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Angelica2011

About Angelica

Angelica is a Westchester-based women’s choral ensemble that formed in 1996 by Susan Ball, who served as the group's first Artistic Director. When she and her husband went to Amenia to serve in the Peace Corps in 2005, she passed the baton to founding member Marie Caruso. Angelica presents two or more spring and winter concerts annually, performing music from the 1st through 21st centuries. The group has sung a wide range of works, including early music by Machaut, Palestrina, Dufay, Monteverdi; contemporary compositions by  Lili Boulanger, Peter Maxwell Davies, Einojuhani Rautavaara, John Tavener and Julie Dolphin (special commission); and unique genres including Sephardic, Balkan, American folk music, and jazz. Although specializing in a cappella music, Angelica has also presented such works as Britten's Ceremony of Carols with harp, Stravinsky’s Four Russian Peasant Songs with French horns, and Sephardic songs with oud and dumbek. They also occasionally accompany themselves on various instruments, including authentic early music instruments such as portative and hurdy-gurdy.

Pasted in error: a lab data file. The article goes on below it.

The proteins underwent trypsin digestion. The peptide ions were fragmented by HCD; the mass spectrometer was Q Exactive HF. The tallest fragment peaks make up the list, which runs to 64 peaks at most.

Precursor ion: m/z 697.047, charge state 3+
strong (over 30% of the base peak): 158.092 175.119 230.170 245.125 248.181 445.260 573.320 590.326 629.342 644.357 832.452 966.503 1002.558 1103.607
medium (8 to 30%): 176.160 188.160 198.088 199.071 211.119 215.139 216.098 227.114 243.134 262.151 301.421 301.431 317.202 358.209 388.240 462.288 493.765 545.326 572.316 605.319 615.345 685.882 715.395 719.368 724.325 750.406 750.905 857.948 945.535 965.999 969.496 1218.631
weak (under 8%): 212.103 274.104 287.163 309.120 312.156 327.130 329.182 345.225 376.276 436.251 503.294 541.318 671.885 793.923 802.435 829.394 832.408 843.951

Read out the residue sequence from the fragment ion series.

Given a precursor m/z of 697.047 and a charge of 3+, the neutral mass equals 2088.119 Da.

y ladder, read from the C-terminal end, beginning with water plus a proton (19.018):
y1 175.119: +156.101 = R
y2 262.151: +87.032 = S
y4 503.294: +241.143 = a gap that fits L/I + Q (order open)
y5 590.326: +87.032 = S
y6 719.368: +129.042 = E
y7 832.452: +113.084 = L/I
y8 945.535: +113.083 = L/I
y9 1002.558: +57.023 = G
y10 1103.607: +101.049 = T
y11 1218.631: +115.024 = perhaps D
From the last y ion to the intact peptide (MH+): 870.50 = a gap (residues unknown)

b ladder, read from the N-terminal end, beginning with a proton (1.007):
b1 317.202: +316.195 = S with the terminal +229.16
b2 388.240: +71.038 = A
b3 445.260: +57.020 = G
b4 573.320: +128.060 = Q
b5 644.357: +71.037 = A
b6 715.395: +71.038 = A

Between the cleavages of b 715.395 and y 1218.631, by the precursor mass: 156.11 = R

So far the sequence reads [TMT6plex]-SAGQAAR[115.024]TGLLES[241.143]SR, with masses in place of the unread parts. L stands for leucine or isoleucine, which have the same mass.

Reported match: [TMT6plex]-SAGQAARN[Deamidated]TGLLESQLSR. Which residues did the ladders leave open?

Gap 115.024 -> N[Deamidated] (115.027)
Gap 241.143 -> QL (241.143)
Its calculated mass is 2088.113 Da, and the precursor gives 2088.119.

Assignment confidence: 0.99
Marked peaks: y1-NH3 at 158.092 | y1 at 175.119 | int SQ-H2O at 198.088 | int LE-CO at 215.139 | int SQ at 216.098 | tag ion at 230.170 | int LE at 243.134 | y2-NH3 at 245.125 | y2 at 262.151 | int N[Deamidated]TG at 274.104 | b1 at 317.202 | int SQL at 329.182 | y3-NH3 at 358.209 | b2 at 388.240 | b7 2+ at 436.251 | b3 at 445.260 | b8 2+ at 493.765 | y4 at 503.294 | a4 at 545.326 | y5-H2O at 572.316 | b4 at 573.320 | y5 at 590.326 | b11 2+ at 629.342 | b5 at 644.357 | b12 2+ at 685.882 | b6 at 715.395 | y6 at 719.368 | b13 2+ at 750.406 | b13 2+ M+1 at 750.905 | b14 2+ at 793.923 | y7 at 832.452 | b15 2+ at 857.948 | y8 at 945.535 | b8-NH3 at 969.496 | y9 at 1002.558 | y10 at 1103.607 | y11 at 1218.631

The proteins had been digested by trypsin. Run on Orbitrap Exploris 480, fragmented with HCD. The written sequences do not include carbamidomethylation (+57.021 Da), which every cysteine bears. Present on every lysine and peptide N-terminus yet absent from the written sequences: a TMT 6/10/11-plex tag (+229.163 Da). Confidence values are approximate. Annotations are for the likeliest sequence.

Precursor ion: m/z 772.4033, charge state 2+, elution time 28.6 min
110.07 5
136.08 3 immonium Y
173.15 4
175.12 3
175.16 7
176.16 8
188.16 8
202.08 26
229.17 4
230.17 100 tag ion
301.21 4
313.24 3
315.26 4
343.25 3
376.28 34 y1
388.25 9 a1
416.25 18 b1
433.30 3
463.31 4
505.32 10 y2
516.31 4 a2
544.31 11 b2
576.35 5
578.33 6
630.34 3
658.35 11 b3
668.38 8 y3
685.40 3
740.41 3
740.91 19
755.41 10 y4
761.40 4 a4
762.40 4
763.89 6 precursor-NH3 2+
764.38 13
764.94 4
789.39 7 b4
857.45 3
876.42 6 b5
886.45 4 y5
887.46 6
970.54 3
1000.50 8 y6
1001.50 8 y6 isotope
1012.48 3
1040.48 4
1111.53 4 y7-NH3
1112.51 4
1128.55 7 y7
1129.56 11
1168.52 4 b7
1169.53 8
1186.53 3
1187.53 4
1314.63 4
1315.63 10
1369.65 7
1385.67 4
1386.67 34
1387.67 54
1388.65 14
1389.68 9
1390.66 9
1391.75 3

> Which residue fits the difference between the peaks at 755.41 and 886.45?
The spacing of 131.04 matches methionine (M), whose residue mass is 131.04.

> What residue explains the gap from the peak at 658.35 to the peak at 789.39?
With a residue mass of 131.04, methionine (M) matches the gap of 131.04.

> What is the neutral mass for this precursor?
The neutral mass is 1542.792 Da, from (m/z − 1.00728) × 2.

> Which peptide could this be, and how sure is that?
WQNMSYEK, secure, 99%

The group performs throughout the year in both Manhattan and Westchester. In addition to its regular concerts, Angelica also sings  in the Downtown Music series at Grace Church in White Plains and the Croton Free Library's concert series. Angelica also sang at the 2006 International Festival of Women and Girls Choirs, hosted by Virginia Davidson and the New York Treble Singers.

Angelica has been hailed for its "perfect blend and beautiful, transcendent sound." Eugene Sirotkine, Metropolitan Opera's Assistant Chorusmaster and Conductor, describes Angelica as having a "gorgeous sound, rich sonorities, and transparent harmonies."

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Gorgeous sound, rich sonorities, transparent harmonies. Eugene Sirotkine, Assistant Chorus Master and Assistant conductor, Metropolitan Opera. 2008

 

The intonation was perfert. Eugene Mohr. 2007

 

Angelica delights and surprises the ear. Their sound is... angelic. Judith Spikes, The Enterprise. 12/16/05